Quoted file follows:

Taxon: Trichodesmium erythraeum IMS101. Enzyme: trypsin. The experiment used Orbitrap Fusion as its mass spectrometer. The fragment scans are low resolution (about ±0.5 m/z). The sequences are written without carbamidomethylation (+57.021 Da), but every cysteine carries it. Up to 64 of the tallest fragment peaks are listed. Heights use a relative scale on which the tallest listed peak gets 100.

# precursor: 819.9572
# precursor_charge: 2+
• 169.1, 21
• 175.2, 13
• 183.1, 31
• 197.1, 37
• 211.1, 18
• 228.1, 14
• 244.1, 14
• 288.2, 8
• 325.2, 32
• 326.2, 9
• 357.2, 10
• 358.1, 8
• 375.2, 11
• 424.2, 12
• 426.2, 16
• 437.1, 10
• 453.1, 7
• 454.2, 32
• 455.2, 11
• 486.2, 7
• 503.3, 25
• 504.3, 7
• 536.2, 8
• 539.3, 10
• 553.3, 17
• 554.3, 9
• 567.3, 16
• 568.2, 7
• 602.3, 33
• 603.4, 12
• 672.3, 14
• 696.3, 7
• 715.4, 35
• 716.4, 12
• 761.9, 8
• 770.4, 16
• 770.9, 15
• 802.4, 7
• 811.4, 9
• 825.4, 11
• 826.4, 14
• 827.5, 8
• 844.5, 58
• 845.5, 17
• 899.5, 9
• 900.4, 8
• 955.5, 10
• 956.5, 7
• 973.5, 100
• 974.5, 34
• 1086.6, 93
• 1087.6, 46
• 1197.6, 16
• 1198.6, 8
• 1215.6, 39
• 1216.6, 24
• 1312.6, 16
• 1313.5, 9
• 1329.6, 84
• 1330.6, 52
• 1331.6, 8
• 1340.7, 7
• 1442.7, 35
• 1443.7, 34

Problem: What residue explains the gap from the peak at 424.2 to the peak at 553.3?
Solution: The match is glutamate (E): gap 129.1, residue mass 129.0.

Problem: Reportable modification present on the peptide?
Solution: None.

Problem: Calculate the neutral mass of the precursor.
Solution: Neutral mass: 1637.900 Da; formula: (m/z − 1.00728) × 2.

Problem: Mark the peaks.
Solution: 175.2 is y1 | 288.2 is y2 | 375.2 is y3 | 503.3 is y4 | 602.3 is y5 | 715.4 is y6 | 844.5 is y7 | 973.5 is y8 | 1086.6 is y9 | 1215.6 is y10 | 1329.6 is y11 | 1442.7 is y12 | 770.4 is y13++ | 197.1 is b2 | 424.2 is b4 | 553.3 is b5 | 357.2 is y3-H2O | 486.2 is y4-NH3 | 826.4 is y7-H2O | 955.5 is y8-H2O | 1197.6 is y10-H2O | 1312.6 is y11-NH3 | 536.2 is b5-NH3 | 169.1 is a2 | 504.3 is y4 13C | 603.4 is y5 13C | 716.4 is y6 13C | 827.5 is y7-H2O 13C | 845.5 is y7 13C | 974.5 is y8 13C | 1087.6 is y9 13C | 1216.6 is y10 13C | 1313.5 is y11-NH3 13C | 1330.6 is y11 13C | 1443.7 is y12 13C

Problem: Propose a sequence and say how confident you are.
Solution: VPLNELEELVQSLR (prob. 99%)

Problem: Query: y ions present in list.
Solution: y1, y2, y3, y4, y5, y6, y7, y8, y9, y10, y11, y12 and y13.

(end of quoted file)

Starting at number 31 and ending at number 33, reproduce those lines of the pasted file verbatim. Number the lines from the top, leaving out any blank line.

• 568.2, 7
• 602.3, 33
• 603.4, 12